When you feel tight, you stretch — right?
well, Not necessarily.
Let’s break down some misconceptions here and set the record straight on what’s really going on when you’re experiencing tightness.
First off, we need to come to the understanding that feeling tight doesn’t necessarily mean there is excess tension, shortness, nor stiffness. Tightness is a feeling, an experience. And it is not always an accurate reflection of the state of the tension or hardness of the muscle, nor the existence of “knots.”
what causes a muscle to feel tight then?
The body experiences tightness, similarly to the way it experiences pain. As a warning sign or alarm to indicate that the muscle has the potential to experience “threatening conditions”. What kind of conditions are threatening to a muscle? Certainly increased tension is not threatening, considering the function of a muscle is to create tension.
Factors such as inadequate rest or blood flow are seen as threats to the muscle tissues — these circumstances have the potential to cause metabolic stress and activate chemical nociceptors.
Nociceptors are sensory nerve cells that respond to damaging or potentially damaging stimuli and communicate this information to the CNS (central nervous system) which then determines if the threat is credible, and if so, creates the sensation of pain to direct attention to that body part
So the real issue, that we are being warned about through the experience of tightness, is not the existence of tension, but rather the frequency of tension or lack of blood flow.
What’s the solution?
It depends, of course.
Let’s dive deeper into some of the commonly practiced solutions to healing tightness and decode what works for which issues.
When to try: If you’re feeling tight from being stuck in a position for a long period of time, a simple stretch should do the trick. Situations like riding in a car, flying or working at your desk should be remedied by a simple stretch.
If this doesn’t work: Don’t assume the underlying issue. Many people run into trouble here because after trying, and failing to find relief through stretching, the assumption is made that the tissues must be shortened or adhered and soft tissue work is prescribed. In reality, there is still a chance that the reason the stretching wasn’t effective was because of increased sensitivity — in which case stretching and soft tissue would would make the problem worse.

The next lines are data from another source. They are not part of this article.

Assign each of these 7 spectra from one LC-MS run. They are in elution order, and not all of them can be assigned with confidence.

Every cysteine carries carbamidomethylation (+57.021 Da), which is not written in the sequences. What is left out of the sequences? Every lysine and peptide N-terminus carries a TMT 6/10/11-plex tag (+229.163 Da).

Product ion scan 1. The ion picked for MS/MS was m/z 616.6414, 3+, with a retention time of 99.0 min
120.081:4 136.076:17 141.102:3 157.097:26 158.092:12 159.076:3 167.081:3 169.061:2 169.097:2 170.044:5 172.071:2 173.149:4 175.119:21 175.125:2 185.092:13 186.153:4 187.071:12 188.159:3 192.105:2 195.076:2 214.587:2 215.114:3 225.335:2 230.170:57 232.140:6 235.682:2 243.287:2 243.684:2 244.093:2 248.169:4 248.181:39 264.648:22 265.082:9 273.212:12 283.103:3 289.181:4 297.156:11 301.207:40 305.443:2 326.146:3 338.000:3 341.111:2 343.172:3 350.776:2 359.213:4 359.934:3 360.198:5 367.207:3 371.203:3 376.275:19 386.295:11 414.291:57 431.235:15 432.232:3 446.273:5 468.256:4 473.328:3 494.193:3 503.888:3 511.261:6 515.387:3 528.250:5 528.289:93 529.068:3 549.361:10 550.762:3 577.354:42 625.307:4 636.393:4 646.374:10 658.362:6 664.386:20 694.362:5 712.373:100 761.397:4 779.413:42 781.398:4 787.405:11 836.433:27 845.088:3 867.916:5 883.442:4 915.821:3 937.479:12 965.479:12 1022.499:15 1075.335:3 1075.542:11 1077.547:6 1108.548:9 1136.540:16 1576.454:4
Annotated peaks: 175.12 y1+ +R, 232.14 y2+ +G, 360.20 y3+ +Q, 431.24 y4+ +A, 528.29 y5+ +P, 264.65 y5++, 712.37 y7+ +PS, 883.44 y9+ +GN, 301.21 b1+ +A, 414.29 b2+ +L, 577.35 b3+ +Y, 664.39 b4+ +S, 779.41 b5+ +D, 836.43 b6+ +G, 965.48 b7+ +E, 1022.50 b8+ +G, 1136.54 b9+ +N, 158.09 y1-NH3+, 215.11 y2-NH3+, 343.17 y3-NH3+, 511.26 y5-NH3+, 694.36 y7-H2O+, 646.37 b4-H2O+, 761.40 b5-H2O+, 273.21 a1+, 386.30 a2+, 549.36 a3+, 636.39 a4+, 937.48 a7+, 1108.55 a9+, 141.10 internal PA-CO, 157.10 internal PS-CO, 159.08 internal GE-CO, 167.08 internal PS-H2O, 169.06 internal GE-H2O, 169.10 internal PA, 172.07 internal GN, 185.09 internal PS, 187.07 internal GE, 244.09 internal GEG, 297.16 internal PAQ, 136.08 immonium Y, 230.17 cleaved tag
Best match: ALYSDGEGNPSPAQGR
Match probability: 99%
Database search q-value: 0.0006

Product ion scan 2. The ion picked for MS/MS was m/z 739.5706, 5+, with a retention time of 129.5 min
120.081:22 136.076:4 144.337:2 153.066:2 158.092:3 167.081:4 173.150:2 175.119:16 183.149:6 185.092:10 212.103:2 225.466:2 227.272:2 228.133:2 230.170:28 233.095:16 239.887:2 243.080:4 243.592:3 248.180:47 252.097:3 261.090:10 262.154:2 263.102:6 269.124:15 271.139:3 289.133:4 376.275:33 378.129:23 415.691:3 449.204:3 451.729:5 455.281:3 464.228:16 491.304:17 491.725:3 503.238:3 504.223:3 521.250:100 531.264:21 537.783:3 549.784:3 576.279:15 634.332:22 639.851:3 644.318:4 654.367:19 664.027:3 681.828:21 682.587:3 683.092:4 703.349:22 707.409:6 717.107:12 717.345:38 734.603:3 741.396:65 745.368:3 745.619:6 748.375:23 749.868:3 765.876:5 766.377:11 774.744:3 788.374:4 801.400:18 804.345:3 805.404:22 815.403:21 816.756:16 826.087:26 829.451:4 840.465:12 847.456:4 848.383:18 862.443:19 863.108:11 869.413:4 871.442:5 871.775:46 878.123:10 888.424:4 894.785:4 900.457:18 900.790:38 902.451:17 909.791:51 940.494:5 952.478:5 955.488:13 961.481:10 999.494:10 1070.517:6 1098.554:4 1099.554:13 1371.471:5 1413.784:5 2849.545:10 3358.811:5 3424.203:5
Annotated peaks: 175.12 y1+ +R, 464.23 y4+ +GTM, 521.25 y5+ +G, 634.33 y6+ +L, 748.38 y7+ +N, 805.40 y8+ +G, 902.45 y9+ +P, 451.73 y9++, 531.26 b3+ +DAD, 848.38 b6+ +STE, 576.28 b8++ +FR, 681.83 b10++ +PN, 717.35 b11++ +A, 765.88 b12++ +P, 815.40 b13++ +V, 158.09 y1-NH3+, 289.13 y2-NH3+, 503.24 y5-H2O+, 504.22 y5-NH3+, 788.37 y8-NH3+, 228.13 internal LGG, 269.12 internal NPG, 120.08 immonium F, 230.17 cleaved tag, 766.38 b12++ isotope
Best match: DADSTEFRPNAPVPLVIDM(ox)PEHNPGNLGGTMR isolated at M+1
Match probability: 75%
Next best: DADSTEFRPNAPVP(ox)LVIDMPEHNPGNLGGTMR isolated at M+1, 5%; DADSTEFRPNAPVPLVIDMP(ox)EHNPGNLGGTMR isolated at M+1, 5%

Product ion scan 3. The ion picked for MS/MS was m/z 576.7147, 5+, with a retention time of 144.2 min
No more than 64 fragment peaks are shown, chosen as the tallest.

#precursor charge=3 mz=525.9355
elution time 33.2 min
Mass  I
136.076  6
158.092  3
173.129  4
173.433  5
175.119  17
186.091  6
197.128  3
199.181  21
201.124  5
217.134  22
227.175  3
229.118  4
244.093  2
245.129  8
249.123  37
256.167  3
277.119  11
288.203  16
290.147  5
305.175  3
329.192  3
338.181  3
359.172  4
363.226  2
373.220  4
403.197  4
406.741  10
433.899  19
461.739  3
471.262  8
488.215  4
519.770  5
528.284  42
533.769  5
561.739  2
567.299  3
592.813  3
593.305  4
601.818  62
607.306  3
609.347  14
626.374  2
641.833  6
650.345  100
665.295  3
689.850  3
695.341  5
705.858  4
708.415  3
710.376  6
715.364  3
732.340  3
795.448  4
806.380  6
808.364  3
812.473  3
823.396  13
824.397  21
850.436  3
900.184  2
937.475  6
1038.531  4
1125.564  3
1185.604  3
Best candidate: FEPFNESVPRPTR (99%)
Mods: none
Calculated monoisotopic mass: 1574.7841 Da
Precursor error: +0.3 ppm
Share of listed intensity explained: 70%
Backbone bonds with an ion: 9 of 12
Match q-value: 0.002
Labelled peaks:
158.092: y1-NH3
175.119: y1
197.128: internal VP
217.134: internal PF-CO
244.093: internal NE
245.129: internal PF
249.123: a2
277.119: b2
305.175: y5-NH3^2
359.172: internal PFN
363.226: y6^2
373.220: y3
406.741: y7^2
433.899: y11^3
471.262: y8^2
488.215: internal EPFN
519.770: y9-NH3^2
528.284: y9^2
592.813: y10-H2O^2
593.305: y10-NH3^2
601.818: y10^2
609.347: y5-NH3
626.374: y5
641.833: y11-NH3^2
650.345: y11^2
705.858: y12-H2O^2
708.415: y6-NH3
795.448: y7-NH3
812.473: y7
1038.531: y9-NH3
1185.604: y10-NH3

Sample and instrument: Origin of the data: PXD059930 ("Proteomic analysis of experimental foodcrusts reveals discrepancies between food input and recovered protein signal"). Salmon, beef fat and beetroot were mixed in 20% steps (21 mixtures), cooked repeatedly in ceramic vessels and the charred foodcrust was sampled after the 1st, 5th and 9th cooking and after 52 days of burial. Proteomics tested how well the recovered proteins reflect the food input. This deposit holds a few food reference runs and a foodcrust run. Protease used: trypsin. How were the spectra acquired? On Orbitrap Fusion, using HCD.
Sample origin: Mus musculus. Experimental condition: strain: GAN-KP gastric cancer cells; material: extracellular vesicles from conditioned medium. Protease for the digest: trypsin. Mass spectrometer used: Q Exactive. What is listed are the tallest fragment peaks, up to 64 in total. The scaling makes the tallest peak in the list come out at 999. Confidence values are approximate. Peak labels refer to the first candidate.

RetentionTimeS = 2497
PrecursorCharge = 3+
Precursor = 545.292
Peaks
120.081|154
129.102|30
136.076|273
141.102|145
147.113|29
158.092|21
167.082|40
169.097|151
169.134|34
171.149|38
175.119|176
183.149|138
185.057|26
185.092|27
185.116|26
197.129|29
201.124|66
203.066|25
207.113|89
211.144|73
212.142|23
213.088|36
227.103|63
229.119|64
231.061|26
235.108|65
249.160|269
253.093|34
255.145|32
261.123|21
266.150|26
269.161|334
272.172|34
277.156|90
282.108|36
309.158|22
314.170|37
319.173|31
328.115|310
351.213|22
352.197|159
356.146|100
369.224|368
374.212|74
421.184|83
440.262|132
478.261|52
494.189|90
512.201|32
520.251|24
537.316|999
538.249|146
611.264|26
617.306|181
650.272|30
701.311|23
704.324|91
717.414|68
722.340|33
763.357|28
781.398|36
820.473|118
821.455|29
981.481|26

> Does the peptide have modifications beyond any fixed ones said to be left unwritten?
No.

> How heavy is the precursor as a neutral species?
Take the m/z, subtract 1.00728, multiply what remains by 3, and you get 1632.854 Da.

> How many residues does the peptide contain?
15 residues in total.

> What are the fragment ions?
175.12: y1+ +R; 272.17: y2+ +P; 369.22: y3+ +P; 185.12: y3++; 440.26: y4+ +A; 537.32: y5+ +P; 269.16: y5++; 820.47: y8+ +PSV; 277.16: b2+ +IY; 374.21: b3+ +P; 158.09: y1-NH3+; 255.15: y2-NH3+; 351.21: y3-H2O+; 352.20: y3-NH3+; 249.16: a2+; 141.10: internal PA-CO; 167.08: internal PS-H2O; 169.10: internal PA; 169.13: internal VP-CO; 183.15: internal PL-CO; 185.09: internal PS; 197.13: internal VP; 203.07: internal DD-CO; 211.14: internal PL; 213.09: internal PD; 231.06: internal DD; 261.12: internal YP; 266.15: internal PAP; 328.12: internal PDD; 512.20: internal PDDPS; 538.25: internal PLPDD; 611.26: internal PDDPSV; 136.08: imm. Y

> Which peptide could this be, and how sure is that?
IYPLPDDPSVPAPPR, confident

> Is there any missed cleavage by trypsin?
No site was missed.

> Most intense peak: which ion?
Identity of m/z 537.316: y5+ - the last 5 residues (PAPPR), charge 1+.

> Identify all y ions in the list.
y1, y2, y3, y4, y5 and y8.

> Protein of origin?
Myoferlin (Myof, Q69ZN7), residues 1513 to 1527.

Findings conclude: If it feels good and you get relief, keep going with stretching. If you try this and it doesn’t work for you, move on.
Soft tissue Work:
When to try: You’re in need of some short-term relief through a release technique. Options and variations include deep tissue massage, SMR (self-myofascial release) like foam rolling, and ART (active release therapy).
If this doesn’t work: Consider these techniques an option for a temporary, feel-good fix. Keep in mind that these solutions have been known to cause both increased and decreased sensitivity of tissue, depending on many variables, unique to each situation — so remain mindful and observant when working with these modalities.
Findings conclude: Again, if these techniques work for you, continue with them as you see fit. If not, move on.
exercise + Resistance Training:
When to try: When you’re not actively training the muscle or muscle group you’re experiencing a sensation of tightness. It’s a common misconception to associate strength training with the creation of tighter muscles; actually full range of motion strength training can increase flexibility.
Why it should work: Resistance training calls for adaptations in the muscle tissue that result in improved endurance, decreasing the likelihood of suffering from metabolic distress. Exercise also has the ability to receive stress and lower levels of inflammation that cause nervous system sensitivity.
If this doesn’t work: Consider your training schedule and allotted rest time between workouts. Of course, if you’re overtraining, injuring yourself, or preventing full recovery; you will create sensitive, stiff, and sore muscles.
Findings conclude: Based on these recent findings, a protective perceptual construct is responsible for feelings of stiffness, rather than the stiffness being a reflection of the biomechanics of the area affected. Simply put, functional strength and capacity have the ability to decrease the perception of threat related to lengthening said tissue; which should reduce, if not eliminate, the sensation of tightness.
Based on my experience with clients, I would recommend taking the time to consider the potential lifestyle and circumstantial causes of the tightness you’re experiencing, before attempting any form of correction. Then, proceed with isolated strength training exercises targeting the affected muscle or muscle group; always minding form and minimizing potential risk for injury. Use stretching and soft-tissue methods as you see fit, and consult with a physical therapist if you’re experiencing pain or are unsure how to proceed.